The new support for Wide Color also means the screen shows the full color spectrum captured by iPhone 7’s cameras. Photos and graphics are lush and vibrant.

What’s more, the 15-inch MacBook Pro can run two of the LG UltraFine 5K displays with 5120 x 2880, 5K resolution, P3 wide color gamut, and over 14.7 million pixels (I haven’t had the chance to get my hands on one of these yet). And with power-saving technologies like a larger pixel aperture, a variable refresh rate and more power-efficient LEDs, the display consumes 30% less energy than before. 

Apple says the new laptops provide up to 10 hours of wireless web time, up to 10 hours of iTunes movie playback, and up to 30 days of standby time. I haven’t had mine for 30 days, so can’t attest to the latter, but the 10 hours promised is fairly accurate (if slightly exaggerated).

The new MacBook Pro features an entirely new enclosure design and all-metal unibody construction. The 15-inch MacBook Pro, at just 15.5 mm thin, is 14% thinner and 20% less volume than before, and weighing just four pounds, is nearly half a pound lighter.

This svelte design includes speakers that have double the dynamic range and improved bass. They won’t replace your audio system, but they are the best speakers I’ve heard on a laptop.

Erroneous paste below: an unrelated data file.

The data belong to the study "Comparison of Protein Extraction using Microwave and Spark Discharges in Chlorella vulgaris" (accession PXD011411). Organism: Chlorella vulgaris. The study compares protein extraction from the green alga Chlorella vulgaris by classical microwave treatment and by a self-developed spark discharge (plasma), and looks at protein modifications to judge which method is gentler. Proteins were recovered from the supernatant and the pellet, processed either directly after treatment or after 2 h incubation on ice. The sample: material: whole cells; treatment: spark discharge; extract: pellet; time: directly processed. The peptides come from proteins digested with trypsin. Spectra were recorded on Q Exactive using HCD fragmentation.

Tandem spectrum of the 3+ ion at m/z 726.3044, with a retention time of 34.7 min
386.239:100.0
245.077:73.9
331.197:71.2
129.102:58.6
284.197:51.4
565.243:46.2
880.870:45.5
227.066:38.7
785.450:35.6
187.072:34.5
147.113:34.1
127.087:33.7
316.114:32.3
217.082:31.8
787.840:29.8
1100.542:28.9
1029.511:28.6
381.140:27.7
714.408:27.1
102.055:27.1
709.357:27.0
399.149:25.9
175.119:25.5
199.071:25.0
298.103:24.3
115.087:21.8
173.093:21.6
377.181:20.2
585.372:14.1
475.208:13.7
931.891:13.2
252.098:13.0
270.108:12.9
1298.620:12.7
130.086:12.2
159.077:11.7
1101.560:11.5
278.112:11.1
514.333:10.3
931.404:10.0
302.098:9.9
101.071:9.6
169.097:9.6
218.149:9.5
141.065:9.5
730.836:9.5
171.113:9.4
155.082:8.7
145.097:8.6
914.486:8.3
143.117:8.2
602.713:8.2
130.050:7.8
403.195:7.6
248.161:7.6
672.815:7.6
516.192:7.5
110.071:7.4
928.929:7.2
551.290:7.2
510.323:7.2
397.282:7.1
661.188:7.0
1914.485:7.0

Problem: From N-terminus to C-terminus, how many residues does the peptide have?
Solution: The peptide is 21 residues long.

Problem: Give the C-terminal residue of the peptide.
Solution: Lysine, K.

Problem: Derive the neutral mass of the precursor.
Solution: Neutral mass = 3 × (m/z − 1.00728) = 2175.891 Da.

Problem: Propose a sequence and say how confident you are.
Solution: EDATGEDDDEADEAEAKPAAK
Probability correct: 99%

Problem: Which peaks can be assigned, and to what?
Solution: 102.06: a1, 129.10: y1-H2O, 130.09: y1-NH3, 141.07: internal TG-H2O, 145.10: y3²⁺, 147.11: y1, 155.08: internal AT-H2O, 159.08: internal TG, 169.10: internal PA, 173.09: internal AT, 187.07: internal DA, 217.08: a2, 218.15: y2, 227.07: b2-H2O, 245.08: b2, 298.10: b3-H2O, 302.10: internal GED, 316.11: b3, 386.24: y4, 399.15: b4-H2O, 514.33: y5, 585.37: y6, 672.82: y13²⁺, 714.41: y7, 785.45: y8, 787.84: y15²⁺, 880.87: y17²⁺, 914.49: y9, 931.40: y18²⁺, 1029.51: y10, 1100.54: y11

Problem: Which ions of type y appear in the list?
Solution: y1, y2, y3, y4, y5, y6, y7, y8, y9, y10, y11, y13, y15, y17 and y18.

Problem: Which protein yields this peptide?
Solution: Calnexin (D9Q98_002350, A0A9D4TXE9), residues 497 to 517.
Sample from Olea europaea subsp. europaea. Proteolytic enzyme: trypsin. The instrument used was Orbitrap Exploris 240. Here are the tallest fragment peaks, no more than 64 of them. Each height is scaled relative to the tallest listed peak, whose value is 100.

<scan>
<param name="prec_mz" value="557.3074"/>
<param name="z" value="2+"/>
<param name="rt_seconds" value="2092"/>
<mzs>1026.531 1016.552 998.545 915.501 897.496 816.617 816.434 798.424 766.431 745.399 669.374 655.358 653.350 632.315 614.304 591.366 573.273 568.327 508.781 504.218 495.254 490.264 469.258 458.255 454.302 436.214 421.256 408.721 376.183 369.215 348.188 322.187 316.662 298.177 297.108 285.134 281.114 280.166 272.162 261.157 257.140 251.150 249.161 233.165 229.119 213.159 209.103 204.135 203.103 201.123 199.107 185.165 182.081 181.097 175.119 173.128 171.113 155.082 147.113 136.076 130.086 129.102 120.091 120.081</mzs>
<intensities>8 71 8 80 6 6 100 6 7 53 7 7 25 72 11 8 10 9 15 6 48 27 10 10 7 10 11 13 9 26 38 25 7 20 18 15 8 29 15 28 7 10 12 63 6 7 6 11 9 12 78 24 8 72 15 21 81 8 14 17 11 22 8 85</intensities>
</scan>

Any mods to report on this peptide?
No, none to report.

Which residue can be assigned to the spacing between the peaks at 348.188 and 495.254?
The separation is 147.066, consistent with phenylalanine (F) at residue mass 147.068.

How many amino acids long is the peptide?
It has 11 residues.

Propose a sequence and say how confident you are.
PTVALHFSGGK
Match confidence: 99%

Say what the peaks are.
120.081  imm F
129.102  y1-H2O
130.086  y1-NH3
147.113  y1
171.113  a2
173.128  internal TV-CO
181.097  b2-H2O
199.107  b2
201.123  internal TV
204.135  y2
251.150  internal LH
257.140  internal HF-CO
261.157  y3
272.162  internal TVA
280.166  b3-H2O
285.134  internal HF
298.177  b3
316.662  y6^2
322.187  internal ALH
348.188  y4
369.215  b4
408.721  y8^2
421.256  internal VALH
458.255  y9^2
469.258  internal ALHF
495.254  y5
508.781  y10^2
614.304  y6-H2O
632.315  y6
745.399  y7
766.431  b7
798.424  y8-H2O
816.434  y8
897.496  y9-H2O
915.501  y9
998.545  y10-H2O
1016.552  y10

The MacBook Pro with Touch Bar has a larger Force Touch trackpad — twice as large on the 15-inch MB Pro. This makes it easier to click, drag and perform other gestures, even if you start from the middle of the trackpad. Unfortunately, some owners of the new laptop are reporting that the three-finger drag gesture doesn’t work on the trackpad or works inconsistently. I can attest to this; it only works intermittently on mine. Hopefully, this is a software, not a hardware, issue.

Then there’s the keyboard with a second-generation butterfly mechanism. I’ve heard complaints about the keyboard, including gripes that it’s too loud. However, I’ve found it to have less travel than the first gen butterfly keyboard that arrived with the 12-inch MacBook. My ears haven’t found typing on the keyboard to be noticeably loud.